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The 10,000 Hour Rule

January 01, 2011 | Written by: Mark D. Olander, EA, USTCP
Woman. holding lightbulb while writing with a calculator and coins on her desk
Since the publication of Malcolm Gladwell’s bestselling book, Outliers: The Story of Success, there’s been a lot of buzz about the “10,000 Hour Rule.” Meeting this rule is what many sociologists consider to be the key to success in any field. The theory is that practicing a specific task for 10,000 hours is what makes an expert, and that greatness can be achieved, for example, by working at something 40 hours per week for five years. Well, guess what? Most Audit Representatives at TaxResources meet the 10,000 hour rule, and those who haven’t met it yet are well on their way. This month’s case shows how an Audit Representative from TaxResources with lots and lots of practice gets you through an audit with ease.

The members received a notice from the IRS concerning an “error” on their 2009 tax return. The letter stated, “The Residential Energy Credit is limited to $1,500. You claimed more than $1,500.00. We reduced the credit.” The members didn’t know what to make of it. They had purchased a new solar electric photovoltaic system and a new solar water heating system during 2009, and the company they’d purchased the systems from had provided them with a letter showing the federal tax credit amount they would be eligible to receive. They called TaxResources right away to report their notice.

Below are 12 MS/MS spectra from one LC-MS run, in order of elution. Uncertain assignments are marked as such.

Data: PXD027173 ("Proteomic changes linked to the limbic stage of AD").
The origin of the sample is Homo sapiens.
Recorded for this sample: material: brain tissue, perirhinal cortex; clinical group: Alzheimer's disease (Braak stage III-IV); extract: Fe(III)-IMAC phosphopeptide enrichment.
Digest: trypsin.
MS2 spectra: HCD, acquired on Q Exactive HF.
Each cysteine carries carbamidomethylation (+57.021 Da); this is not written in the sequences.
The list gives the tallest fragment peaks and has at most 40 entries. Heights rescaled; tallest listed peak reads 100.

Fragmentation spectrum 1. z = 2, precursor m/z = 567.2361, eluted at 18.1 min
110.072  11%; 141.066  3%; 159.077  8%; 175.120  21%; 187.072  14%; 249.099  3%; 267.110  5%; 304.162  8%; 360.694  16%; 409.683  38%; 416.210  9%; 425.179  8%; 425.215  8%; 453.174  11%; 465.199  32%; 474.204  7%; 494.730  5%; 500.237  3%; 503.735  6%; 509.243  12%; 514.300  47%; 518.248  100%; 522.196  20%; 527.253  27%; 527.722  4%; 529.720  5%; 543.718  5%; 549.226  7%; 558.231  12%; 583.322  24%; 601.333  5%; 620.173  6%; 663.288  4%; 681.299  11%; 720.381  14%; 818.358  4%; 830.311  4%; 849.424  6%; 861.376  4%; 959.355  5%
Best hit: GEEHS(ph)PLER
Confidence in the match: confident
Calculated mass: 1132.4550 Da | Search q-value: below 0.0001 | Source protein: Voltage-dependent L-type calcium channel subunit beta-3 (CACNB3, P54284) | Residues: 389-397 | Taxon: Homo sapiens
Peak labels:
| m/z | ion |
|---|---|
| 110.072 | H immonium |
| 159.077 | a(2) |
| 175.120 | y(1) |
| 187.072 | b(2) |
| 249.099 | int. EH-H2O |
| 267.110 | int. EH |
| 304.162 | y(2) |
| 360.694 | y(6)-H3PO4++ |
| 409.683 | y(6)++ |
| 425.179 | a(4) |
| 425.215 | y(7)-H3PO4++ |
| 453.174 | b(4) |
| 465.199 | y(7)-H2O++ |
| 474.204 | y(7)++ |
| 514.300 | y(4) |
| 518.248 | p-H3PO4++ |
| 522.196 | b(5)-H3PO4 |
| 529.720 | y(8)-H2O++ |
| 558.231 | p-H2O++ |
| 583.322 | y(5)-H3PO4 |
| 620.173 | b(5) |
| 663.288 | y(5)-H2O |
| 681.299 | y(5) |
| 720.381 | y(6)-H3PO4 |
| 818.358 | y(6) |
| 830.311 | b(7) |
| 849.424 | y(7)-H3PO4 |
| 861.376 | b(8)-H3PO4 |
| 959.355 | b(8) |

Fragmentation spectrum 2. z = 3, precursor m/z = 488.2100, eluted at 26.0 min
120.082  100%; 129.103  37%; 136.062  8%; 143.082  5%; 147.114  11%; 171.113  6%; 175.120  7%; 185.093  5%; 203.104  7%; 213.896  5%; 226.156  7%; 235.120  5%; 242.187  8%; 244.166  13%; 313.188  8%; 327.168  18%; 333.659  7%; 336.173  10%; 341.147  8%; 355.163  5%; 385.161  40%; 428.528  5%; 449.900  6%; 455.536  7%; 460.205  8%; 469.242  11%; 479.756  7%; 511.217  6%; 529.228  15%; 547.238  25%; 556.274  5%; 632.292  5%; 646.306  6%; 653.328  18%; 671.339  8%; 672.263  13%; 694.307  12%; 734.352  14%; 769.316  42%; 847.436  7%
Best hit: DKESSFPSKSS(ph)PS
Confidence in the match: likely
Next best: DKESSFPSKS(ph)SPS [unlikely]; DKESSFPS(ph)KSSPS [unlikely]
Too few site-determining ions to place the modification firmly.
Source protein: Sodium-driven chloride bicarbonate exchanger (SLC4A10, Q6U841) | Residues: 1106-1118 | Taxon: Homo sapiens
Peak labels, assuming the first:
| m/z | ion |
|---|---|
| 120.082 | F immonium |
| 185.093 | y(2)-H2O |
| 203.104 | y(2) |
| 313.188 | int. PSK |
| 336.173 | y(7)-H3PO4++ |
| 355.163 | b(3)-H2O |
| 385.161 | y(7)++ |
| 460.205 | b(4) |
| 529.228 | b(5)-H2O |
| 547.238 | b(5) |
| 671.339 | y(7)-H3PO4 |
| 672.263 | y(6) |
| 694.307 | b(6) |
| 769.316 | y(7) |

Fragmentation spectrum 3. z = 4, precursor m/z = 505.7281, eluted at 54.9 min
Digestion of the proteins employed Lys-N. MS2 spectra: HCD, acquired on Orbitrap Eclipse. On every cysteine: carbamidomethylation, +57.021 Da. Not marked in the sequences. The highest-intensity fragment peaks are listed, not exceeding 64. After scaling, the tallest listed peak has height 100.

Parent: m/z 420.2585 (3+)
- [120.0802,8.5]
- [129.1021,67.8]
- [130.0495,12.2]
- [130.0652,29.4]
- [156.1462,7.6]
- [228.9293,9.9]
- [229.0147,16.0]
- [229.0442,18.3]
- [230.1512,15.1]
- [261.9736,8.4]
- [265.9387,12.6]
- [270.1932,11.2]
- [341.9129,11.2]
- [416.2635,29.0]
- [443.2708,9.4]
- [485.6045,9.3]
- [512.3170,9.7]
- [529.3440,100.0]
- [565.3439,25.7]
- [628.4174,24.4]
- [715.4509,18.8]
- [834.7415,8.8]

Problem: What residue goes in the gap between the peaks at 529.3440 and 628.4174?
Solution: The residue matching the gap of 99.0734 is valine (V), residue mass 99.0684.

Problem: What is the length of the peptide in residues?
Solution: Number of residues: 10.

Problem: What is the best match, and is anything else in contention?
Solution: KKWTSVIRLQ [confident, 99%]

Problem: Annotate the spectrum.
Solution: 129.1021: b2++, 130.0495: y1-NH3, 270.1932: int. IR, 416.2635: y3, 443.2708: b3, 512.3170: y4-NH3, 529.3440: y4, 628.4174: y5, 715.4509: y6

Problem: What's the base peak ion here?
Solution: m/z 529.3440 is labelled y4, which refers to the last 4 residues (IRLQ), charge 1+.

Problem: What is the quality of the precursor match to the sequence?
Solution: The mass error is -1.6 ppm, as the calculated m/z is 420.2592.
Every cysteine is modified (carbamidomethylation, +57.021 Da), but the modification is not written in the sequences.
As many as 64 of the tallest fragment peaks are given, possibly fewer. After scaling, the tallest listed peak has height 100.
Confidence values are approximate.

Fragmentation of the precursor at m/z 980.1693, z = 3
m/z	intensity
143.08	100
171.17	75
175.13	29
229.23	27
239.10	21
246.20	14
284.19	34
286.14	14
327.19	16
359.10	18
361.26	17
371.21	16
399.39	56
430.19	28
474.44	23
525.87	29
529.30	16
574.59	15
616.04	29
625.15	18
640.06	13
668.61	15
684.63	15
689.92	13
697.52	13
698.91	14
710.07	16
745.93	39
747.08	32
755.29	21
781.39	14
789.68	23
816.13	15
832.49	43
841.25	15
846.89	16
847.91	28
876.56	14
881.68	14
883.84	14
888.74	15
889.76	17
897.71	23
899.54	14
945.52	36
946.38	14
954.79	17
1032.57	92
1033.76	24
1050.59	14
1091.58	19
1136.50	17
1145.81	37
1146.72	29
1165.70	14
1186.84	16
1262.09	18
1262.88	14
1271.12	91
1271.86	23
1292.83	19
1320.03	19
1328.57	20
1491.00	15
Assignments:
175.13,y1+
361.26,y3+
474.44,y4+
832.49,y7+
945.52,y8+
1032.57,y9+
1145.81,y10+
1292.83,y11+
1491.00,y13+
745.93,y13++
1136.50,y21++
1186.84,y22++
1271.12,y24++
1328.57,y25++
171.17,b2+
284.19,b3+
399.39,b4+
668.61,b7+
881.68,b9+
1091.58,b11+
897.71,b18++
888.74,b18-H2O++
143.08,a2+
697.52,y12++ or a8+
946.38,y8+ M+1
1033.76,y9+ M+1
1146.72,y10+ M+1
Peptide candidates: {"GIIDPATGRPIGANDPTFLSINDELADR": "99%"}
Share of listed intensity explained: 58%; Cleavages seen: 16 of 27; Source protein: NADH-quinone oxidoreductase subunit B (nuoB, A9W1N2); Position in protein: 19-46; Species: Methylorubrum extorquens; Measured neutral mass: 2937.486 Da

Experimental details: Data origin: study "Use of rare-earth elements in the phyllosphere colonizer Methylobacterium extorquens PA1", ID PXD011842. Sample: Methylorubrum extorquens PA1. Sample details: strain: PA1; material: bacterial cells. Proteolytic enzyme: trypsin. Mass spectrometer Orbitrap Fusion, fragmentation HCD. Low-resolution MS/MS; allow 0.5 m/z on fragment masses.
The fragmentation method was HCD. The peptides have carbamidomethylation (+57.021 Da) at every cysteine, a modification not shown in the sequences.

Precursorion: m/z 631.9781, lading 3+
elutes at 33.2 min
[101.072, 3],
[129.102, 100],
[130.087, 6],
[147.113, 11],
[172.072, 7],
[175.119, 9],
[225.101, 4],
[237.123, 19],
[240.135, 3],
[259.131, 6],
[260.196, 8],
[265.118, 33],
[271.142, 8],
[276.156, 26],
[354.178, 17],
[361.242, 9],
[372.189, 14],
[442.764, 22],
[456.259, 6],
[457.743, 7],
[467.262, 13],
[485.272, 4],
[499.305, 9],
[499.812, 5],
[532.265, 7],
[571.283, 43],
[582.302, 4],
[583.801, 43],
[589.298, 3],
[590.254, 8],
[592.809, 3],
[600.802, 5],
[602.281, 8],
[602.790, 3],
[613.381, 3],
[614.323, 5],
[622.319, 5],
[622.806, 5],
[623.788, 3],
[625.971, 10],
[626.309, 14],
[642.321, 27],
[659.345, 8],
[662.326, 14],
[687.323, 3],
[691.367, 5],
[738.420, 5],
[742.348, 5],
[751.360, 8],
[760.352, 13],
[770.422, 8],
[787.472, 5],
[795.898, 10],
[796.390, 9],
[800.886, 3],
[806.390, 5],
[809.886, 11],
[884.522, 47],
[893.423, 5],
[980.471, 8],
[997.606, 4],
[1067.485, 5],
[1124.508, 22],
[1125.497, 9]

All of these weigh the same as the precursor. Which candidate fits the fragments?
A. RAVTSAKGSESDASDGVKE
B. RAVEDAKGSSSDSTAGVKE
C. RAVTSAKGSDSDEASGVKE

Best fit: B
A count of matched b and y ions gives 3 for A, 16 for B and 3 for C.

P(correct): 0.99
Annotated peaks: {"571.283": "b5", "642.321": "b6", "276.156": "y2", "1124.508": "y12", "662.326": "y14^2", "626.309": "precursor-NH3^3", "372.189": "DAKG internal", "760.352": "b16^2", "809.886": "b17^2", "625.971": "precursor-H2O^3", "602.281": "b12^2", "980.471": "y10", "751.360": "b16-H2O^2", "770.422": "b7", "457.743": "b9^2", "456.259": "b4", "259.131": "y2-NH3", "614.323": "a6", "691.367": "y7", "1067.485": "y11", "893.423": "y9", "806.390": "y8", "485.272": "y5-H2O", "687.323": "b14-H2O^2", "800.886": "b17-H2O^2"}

After speaking with the members and reviewing their tax return, the Audit Representative assigned to the case realized immediately that the notice was incorrect. The IRS had confused the Nonbusiness Energy Property Credit with the Residential Energy Efficient Property Credit. Both credits are on the same form (Form 5695), and the members had claimed both. The home energy credits are complicated, and the requirements for claiming them seem to change every year along with the allowable amounts, so it’s no wonder the IRS had made a mistake…

The Audit Representative explained to the IRS that, while the Nonbusiness Energy Property Credit is limited to $1,500, the Residential Energy Efficient Property Credit allows for a credit of thirty percent of qualified property costs with no cap for 2009. Since the members had spent more than $45,000 on qualified solar energy property, the credits were calculated correctly on their tax return. He sent documentation to prove that the members had purchased qualifying solar property. Since it would be several weeks before they would hear back and he was confident about the information he’d submitted, the Audit Rep advised the members to put the audit out of their minds. He assured them that he would continue to argue their case if necessary.

Exactly three months from the date the package was sent to the IRS, the Audit Representative and the members received their response. The IRS issued a “no change” letter, allowing the credits and agreeing that the members were due a refund. Everyone involved was happy to learn of the successful results of the audit.

Here is the note the members sent to TaxResources to show their appreciation for their Audit Representative:

Our Audit Representative was efficient, professional and quickly understood our situation. He took care of it completely. We appreciate him, and are grateful to have purchased Audit Defense. It paid off handsomely!! Thanks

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